20 November 2012 – Architectural and design critic and columnist Elizabeth Farrelly embarks on a short series for The Fifth Estate to cast a discerning eye over the range of sustainability offerings in the Australian  residential market. Or not. This is the first article in the series.

So. I want to move house.  I don’t need to move. My job goes with me. The schools and universities to which our family lives attach are all in close range. The house is already bigger than I can clean (and smaller than I could fill). I can already walk to the city, Chinatown and Centennial Park. It’s not near the beach, but I’m never going to be in the waterfront bracket. Not in Sydney. Yet it’s spring. I’m renovating (my life). I crave change.

The options are many. I could renovate. I could buy an apartment. Or a house. I could move to the burbs, or London, or Melbourne, or Canberra. I could build something new. That sounds cool. Customise a soft-shell house, or ivy-covered flat, or eyrie. I could rent –  a house or apartment – and rent my house to someone else. Bloody hell. Over-choice forces me to self scrutinize. What is it I actually want, here? What’s best?

I already live in one of the closest-in, liveliest and fastest-changing hoods in the metropolis. Redfern is morphing daily. Every time I walk the dog there are new cafes and tapas bars, new rain gardens and renovations, new popups, new people, new food.

And yet I’m bored. I want (I think) new streets to walk. New things to look at, to explore, to prod. There’s a part of me wants newness, period.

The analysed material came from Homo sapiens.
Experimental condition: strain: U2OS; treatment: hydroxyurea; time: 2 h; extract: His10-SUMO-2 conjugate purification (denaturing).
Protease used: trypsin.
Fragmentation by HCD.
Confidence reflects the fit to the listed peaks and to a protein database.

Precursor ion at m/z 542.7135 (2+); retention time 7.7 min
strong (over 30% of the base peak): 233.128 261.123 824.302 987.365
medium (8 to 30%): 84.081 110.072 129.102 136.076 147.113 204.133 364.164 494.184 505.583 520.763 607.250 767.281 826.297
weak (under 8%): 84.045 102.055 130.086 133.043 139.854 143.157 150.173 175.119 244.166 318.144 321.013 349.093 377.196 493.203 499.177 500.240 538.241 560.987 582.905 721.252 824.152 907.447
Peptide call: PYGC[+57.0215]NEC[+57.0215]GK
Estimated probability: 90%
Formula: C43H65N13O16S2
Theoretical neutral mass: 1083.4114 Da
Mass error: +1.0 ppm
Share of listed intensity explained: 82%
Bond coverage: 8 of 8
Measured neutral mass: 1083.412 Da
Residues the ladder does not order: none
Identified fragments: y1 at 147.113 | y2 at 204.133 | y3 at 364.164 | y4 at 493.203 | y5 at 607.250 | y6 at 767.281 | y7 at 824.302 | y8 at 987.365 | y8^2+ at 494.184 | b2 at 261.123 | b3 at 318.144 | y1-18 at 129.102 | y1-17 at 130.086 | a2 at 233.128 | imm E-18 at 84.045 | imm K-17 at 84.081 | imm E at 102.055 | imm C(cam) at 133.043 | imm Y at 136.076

This is a turn up. I’ve lived in terrace houses for 30 years, three in London, two in Sydney. All old, wreathed in the charm and patina of age, but burdened also by  problems and intransigence; leaks, white ants, dark.

Pierre Chareau, Maison de Verre paris 1932

Leaks and white ants are dealable with no worries, but dark is an issue.  I have after all two degrees in architecture, and spend half my time writing or thinking about it. This is fun, but to do it in a building that – while I admire its typology, sustainability and manners – offers me no sunny place to sit seems wrong. Too cobbler’s shoes for my liking.

So again I ask myself: before I set about switching dwellings, what do I really want?

Not architecture, is my first thought. Of course I have house dreams – tree-house, urban perch, library-centric retreat. But I don’t want to inhabit someone else’s dream. Architects are like hairdressers, I think. You try to tell them what you want, and they try, perhaps, to understand, but in the end they go with what they want, and you pay for it, sometimes more ways than one.

So maybe just a draftsman, working to my ideas?

It’s with this in mind that I make my first foray – almost by accident, as it happens. I’m in my overgrown back garden and I see a man on the rear wall next door. Nice-looking, youngish, black clad, he turns out to be an architect, in fact, working on an attic and kitchen extension for the neighbours.

Naturally we invite him in, get his opinion, which is decent enough. Stair here, windows there. But it’s then that I realise I actually do care about the architecture. Not just the plans and section, the layout and the light, but also the detail. The material. The magic. Not your ordinary, hairdresser architecture. I’m imagining my house as Scarpa might have done it, or Schindler, Eames, Chareau.

Rudolf Schindler, Schindler House, California, USA 1923

I want something handsome, strong-boned, light-filled. Something built around an idea. Something that delights, as well as sheltering. I want the real thing. Good architecture.

But what does that even mean, these days? Good architecture, like good manners, used to be clear, or so it seems in retrospect. Now, architecture muddles about, responding to this, quoting that, without any evident declaration of values, much less purpose.